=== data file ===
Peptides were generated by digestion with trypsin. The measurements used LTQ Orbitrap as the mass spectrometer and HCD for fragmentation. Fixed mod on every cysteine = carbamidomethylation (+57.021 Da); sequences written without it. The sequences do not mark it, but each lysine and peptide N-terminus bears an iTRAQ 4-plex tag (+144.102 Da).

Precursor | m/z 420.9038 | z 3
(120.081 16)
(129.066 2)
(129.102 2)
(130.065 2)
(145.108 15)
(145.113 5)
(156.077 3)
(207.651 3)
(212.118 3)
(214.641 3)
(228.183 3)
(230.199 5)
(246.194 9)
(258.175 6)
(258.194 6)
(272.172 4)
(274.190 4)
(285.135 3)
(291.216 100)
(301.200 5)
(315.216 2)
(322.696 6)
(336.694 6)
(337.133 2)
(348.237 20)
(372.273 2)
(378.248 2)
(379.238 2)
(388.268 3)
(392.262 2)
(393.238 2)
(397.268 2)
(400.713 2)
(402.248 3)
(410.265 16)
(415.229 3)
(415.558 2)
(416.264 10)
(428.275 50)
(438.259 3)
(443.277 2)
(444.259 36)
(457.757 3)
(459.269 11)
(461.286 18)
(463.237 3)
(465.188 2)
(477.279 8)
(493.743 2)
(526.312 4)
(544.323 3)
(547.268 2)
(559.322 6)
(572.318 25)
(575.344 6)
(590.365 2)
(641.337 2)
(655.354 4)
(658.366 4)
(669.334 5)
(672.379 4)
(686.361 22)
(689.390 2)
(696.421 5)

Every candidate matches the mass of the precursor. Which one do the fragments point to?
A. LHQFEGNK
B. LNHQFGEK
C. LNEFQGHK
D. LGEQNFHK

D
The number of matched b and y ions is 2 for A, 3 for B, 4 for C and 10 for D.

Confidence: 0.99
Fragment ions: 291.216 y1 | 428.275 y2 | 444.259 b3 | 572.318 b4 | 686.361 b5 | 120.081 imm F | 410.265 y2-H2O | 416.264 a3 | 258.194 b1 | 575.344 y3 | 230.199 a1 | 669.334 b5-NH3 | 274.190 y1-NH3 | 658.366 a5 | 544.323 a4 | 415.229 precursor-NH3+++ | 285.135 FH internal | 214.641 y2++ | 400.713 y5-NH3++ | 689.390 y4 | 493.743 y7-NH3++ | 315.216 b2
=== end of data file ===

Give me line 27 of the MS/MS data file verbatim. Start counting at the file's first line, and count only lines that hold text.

(348.237 20)